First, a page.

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Diversity Analysis and Bioresource Characterization of Halophilic Bacteria Isolated from a South African Saltpan

Ramganesh Selvarajan
Timothy Sibanda
Memory Tekere
Hlengilizwe Nyoni
2 and
Stephen Meddows-Taylor
Department of Environmental Sciences, College of Agriculture and Environmental Sciences, UNISA Science Campus, P.O. Box X6, Florida 1710, South Africa
Department of Nanotechnology and Water Sustainability, College of Science, Engineering and Technology, UNISA Science Campus, P.O. Box X6, Florida 1710, South Africa
College of Agriculture and Environmental Sciences Laboratories, UNISA Science Campus, P.O. Box X6, Florida 1710, South Africa
Author to whom correspondence should be addressed.
Molecules 2017, 22(4), 657;
Submission received: 22 March 2017 / Revised: 11 April 2017 / Accepted: 12 April 2017 / Published: 20 April 2017


Though intensive research has been channeled towards the biotechnological applications of halophiles and other extremophilic microbes, these studies have not been, by any means, exhaustive. Saline environments still offer a vast diversity of microbes with potential to produce an array of natural products which can only be unlocked by concerted research efforts. In this study, a combination of culture and molecular approaches were employed to characterize halophilic bacteria from saltpan water samples and profile their potential biotechnological applications. Physicochemical analysis of the water samples showed that pH was alkaline (pH 8.8), with a salinity of 12.8%. 16S rRNA gene targeted amplicon analysis produced 10 bacterial phyla constituting of Bacteroidetes (30.57%), Proteobacteria (15.27%), Actinobacteria (9.05%), Planctomycetes (5.52%) and Cyanobacteria (3.18%). Eighteen strains were identified using sequencing analysis of the culturable bacterial strains. From these, the strains SP7 and SP9 were positive for cellulase production while the strains SP4, SP8 and SP22 were positive for lipase production. Quantitative enzyme assays showed moderate extracellular cellulase activity (1.95 U/mL) and lipase activity (3.71 U/mL) by the isolate SP9 and SP4 respectively. Further, of the six isolates, the isolate SP9 exhibited exploitable potential in the bioremediation of hydrocarbon pollution as demonstrated by its fairly high activity against benzanthracene (70% DCPIP reduction). Elucidation of the isolates secondary metabolites showed the production of the molecules 2,3-butanediol, hexahydro-3-(2-methylpropyl)pyrrole[1,2a]pyrazine-1,4-dione, aziridine, dimethylamine and ethyl acetate (GC-MS) and oxypurinol and 5-hydroxydecanoic acid (LC-MS), particularly by the isolate Salinivibrio sp. SP9. Overall, the study showed that the isolated halophiles can produce secondary metabolites with potential industrial and pharmaceutical application.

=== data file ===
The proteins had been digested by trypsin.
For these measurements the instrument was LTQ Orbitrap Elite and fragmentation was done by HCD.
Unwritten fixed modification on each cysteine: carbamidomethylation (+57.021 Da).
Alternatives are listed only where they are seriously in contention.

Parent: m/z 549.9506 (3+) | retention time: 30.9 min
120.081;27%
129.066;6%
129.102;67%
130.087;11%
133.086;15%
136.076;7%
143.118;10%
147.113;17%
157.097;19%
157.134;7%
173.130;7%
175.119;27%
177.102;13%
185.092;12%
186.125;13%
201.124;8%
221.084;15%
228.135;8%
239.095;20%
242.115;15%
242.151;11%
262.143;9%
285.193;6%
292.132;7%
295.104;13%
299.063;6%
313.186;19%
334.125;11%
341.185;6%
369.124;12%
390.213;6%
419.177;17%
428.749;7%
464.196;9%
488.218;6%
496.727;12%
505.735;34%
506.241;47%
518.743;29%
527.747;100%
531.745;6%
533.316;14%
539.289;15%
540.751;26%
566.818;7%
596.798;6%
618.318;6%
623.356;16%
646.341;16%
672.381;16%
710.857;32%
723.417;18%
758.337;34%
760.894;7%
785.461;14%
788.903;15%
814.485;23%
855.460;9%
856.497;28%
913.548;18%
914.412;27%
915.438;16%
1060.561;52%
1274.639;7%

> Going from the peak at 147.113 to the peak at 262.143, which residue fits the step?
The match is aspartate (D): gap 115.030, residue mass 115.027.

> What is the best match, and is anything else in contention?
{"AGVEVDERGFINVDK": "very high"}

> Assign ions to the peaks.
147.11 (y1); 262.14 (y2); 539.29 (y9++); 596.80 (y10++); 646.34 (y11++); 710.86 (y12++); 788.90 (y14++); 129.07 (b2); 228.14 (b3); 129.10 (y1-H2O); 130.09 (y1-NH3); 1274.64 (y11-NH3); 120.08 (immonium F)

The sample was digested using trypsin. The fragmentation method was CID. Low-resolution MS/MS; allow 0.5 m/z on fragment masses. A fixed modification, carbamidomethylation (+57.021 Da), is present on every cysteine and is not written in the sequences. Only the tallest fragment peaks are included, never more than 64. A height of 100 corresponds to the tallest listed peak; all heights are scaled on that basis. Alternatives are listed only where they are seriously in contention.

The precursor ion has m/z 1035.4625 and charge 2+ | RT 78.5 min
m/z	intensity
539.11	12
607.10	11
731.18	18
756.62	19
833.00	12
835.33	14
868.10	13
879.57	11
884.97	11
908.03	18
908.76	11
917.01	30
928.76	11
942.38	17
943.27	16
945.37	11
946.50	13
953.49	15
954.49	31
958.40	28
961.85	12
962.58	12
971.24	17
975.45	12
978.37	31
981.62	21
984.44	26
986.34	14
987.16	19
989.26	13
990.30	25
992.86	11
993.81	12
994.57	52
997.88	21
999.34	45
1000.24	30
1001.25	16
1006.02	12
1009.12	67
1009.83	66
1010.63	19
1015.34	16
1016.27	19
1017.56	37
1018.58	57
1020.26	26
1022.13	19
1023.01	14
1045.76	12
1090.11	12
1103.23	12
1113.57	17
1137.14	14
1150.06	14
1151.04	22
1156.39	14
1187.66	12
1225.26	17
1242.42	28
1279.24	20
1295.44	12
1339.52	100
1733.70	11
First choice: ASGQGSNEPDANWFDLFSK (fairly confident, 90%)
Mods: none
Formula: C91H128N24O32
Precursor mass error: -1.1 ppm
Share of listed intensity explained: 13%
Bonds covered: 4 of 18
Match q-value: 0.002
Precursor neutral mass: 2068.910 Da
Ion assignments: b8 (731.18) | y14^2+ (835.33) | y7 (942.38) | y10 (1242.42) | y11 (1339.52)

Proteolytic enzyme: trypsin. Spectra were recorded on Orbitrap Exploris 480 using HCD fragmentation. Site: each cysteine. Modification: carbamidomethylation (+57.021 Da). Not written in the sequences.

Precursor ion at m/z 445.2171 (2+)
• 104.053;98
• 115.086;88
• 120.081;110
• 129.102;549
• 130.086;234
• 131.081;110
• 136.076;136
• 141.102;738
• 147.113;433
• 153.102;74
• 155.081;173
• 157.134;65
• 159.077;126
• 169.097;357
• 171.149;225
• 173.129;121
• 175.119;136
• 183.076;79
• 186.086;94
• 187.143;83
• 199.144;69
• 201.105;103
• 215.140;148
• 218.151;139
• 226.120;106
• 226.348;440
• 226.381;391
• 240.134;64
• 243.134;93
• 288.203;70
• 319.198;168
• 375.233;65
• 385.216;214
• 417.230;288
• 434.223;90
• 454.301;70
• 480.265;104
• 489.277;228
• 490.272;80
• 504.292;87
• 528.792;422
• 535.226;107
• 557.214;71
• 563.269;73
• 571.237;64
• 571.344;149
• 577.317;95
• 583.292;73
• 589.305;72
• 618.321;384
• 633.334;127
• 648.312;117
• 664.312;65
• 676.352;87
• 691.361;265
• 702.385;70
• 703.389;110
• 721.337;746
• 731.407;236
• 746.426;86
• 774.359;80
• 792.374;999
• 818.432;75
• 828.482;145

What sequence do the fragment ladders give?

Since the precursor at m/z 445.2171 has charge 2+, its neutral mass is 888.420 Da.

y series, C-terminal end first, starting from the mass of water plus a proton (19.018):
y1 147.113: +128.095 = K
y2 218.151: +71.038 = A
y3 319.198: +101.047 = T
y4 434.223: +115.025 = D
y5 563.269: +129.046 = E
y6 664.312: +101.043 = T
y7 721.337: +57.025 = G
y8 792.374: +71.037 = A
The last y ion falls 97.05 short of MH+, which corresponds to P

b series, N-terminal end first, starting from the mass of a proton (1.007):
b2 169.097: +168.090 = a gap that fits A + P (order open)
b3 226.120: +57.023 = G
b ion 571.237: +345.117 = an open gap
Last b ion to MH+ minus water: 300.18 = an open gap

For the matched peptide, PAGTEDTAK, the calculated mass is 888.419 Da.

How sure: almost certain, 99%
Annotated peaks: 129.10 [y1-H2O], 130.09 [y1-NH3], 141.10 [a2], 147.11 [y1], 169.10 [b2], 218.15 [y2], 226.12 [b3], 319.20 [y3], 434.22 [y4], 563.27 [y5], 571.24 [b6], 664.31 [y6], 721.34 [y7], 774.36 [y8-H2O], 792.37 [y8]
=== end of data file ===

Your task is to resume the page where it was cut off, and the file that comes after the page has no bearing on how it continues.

1. Introduction

Extreme environments are characterized by extreme physicochemical conditions which make them inhabitable for higher life forms [1]. However, some microorganisms are adapted to life at different extreme environmental conditions ranging from extremes of temperature, pH, salinity, radiation and pressure [2,3] and are therefore referred to as extremophiles. The study of extreme environments has significantly unlocked our understanding of extremophilic microbial diversity to some extent by yielding novel taxa from uncultured sequence data [4,5]. Among the extremophiles, thermophiles are the most extensively studied for biotechnological applications [6,7,8,9]; with much less attention being paid to halophilic microbes to explore their roles in biotechnological processes of commercial interest.
Halophiles (salt-loving) are an important group of microorganisms that require salt (NaCl) for growth, and they can be found in all three domains of life, including the Archaea, Bacteria and Eukarya [10]. They have been isolated from different saline habitats such as natural brines, artificial solar salterns, hyper saline lakes, submarine pools and deep salt mines [11,12]. Halophiles are classified in to two groups, moderate and extreme halophiles [13], which have largely undergone different physiological adaptive mechanisms to survive under high salt concentration [10], making them or their products suitable for application in many industrial processes where conditions are saline.